Lead Fugees rapper and sometime guitarist Wyclef Jean was the first member of his group to embark on a solo career, and he proved even more ambitious and eclectic on his own. As the Fugees hung in limbo, Wyclef also became hip-hop's unofficial multicultural conscience; a seemingly omnipresent activist, he assembled or participated in numerous high-profile charity benefit shows for a variety of causes, including aid for his native Haiti.
The utopian one-world sensibility that fueled Wyclef's political consciousness also informed his recordings, which fused hip-hop with as many different styles of music as he could get his hands on (though, given his Caribbean roots, reggae was a particular favorite). In addition to his niche as hip-hop's foremost global citizen, Clef was also a noted producer and remixer who worked with an impressive array of pop, R&B, and hip-hop talent, including Whitney Houston, Santana, and Destiny's Child, among many others.
Question: What is the Yéle Foundation?
Wyclef Jean: Yéle, Y-E-L-E -- we have a foundation and a website, Yéle, Yele.org. It’s a foundation I started a few years ago, and we started it because we wanted to bring self esteem back to Haiti, and currently 7,000 kids have scholarships. We started something which is called Hip Hop [Ensete], Hip Hop for Health, mobile clinics going throughout Haiti giving people HIV tests, giving them condoms, but through music. There’s also a Children Prison program where we’ve went into these prisons where there’s kids, introduced chess, took over the prisons -- put more beds, basketball courts -- and these kids are reading. And every time I go down there tears come to my eyes because I knew how it was in the beginning. A lot of these kids was in gangs, most terrible violence you could thing about. And Yéle is actually - the movement is really working, and it’s -- the greatest thing is when I look at a kid, and I noticed that I can rise his self esteem. Because someone rose my self esteem, that’s why I’m here. That’s Yéle.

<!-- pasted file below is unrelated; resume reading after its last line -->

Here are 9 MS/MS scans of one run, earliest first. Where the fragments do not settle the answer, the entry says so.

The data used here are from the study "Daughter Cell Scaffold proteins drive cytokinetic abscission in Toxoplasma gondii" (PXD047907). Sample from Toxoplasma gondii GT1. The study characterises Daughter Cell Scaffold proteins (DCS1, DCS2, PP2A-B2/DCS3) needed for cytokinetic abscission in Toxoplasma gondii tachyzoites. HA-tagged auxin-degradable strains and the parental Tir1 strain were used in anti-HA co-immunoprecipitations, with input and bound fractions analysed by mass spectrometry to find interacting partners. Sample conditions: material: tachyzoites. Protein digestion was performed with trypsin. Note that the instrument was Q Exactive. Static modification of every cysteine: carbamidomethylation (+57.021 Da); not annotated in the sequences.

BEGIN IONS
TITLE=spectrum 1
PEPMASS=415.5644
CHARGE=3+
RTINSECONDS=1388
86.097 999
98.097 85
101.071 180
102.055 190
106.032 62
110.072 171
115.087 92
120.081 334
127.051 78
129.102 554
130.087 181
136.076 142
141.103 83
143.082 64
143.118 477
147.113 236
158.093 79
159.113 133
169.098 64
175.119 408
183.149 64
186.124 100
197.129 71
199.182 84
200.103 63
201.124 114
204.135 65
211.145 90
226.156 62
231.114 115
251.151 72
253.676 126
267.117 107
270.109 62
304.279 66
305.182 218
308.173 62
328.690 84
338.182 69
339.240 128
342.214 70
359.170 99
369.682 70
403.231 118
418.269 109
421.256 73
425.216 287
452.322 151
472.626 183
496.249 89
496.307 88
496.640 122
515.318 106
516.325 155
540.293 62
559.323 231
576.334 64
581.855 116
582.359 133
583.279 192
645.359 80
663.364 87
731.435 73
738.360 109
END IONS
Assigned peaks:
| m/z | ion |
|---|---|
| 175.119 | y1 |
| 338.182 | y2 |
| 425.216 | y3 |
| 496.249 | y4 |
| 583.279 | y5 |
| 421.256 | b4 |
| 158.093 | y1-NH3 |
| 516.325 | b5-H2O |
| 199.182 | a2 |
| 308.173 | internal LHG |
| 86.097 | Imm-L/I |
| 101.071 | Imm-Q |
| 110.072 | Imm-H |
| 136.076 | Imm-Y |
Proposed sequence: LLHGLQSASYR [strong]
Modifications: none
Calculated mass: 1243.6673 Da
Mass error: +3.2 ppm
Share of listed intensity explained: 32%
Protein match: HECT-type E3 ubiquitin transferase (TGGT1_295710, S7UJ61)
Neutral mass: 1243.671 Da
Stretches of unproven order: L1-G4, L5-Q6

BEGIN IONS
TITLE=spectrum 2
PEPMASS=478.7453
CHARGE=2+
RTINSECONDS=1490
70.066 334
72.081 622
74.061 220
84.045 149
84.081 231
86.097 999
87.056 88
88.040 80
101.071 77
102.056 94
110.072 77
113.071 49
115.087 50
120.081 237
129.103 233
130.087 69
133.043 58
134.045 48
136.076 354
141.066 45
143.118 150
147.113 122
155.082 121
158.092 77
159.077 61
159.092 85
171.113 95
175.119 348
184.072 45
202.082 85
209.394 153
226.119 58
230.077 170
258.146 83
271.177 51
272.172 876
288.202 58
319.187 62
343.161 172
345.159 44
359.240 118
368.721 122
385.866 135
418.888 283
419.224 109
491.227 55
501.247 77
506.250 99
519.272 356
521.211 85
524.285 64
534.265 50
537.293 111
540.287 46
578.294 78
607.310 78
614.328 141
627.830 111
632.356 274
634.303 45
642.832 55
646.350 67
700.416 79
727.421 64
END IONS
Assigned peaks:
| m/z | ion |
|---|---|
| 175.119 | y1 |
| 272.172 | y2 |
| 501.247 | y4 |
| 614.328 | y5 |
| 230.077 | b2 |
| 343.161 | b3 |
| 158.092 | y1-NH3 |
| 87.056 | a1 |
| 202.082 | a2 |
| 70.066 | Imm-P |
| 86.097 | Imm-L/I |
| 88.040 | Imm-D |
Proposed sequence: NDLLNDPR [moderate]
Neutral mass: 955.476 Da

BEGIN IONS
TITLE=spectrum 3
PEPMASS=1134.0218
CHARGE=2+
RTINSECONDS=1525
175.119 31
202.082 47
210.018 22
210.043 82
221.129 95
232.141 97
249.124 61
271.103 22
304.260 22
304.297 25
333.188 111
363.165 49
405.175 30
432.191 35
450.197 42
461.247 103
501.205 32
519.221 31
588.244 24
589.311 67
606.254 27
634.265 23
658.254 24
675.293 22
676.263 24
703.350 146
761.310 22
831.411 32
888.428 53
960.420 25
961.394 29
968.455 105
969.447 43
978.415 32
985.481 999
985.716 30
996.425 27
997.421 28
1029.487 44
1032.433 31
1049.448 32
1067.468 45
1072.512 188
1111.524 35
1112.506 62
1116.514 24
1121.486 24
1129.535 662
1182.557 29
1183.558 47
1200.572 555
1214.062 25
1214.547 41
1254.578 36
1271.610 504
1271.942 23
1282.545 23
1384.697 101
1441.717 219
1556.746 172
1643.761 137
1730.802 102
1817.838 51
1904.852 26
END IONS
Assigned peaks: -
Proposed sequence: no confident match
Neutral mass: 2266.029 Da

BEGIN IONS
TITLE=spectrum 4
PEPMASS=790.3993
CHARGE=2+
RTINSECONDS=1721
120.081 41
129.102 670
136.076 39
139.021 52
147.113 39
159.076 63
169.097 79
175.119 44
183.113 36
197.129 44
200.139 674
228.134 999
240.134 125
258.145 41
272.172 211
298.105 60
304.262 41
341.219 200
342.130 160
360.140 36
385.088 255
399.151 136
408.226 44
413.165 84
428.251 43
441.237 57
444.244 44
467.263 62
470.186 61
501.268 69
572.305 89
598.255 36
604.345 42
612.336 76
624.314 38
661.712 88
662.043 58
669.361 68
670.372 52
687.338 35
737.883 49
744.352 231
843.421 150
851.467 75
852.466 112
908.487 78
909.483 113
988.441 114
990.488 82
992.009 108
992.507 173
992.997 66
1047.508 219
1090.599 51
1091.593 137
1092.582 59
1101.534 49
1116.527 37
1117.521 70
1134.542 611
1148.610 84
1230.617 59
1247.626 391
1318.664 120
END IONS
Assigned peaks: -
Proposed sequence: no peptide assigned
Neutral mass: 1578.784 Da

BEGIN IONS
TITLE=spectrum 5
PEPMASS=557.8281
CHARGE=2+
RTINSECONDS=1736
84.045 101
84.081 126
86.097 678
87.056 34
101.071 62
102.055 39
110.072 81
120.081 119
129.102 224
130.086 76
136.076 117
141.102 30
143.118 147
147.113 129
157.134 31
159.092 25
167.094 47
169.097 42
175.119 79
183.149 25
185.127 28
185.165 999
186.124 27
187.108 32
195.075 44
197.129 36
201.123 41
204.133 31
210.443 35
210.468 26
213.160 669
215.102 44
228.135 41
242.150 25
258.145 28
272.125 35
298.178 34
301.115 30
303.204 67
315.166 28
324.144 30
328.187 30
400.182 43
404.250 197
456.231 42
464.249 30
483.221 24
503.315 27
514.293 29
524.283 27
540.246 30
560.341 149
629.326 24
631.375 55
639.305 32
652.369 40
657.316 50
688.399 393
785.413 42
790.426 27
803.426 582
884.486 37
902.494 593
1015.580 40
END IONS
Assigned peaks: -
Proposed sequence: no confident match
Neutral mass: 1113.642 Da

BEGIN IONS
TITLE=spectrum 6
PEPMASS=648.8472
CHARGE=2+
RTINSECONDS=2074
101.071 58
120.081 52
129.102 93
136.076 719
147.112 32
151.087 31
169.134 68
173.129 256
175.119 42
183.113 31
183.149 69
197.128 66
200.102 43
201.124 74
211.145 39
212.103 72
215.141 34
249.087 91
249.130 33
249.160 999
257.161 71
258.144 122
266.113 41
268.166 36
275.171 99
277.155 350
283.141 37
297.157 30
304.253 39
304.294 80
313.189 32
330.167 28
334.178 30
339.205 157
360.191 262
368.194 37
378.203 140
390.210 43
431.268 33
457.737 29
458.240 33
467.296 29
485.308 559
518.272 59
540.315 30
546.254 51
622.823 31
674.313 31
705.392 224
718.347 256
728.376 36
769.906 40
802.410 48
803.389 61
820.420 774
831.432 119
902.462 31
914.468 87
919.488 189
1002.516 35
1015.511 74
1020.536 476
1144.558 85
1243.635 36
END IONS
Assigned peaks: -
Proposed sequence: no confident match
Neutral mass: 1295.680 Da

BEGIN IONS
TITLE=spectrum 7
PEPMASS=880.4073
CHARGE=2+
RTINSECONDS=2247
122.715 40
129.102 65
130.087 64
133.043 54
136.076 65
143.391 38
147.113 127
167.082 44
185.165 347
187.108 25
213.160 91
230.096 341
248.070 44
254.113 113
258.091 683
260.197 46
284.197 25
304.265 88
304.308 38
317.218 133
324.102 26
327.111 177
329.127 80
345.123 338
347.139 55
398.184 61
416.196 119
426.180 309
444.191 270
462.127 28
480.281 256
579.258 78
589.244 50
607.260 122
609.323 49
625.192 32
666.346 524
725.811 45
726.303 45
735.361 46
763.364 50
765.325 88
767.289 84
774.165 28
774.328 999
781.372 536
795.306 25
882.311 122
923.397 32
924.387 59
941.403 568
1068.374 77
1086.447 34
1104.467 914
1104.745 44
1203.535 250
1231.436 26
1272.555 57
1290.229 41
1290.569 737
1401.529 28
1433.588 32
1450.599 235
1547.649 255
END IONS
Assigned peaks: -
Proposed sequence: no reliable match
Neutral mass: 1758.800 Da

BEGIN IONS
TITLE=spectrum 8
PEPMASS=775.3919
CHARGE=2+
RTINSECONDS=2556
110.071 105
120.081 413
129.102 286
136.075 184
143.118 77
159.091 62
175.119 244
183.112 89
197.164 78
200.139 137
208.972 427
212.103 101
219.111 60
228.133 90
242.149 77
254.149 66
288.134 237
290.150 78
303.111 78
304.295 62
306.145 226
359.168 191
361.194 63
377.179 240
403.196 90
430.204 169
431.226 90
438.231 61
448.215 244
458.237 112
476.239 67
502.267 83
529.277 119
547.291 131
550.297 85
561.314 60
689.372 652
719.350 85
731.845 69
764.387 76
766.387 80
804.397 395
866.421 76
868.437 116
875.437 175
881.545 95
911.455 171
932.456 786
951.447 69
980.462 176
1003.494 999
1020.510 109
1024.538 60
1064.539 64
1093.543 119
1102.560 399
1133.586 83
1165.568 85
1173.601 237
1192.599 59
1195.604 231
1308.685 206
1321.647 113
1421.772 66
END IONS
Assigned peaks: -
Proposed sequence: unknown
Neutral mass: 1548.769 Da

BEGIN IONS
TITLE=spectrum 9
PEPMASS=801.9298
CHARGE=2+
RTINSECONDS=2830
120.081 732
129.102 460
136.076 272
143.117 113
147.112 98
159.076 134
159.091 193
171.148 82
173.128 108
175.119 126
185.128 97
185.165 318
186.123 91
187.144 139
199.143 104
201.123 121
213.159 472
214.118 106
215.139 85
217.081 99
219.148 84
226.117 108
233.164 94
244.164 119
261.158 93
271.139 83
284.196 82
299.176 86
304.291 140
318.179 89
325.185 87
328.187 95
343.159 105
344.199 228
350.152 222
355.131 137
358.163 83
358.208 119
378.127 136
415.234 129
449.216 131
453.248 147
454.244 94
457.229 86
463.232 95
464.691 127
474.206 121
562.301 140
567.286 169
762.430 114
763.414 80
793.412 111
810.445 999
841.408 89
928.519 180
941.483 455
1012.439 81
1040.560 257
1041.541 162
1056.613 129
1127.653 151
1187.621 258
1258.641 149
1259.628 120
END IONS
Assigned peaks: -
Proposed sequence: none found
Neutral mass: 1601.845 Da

Topic: Making sure it works
Wyclef Jean: Well, the first thing is we have a documentary coming out which is called “Cry Haiti,” and this is my work on the ground for the past three years. I didn’t leave the ground until I felt that the people on the ground understood what we was doing and we was training. So I kept going back and forth, back and forth, and now I feel like we have a great team on the ground, we have a great [NGOs]. But to get it, it took three years of me going back and forth to Haiti. A lot of times when you’re starting foundations, for it to really work you have to be hand-on for the first couple of years, and right now it’s a natural will. It’s moving.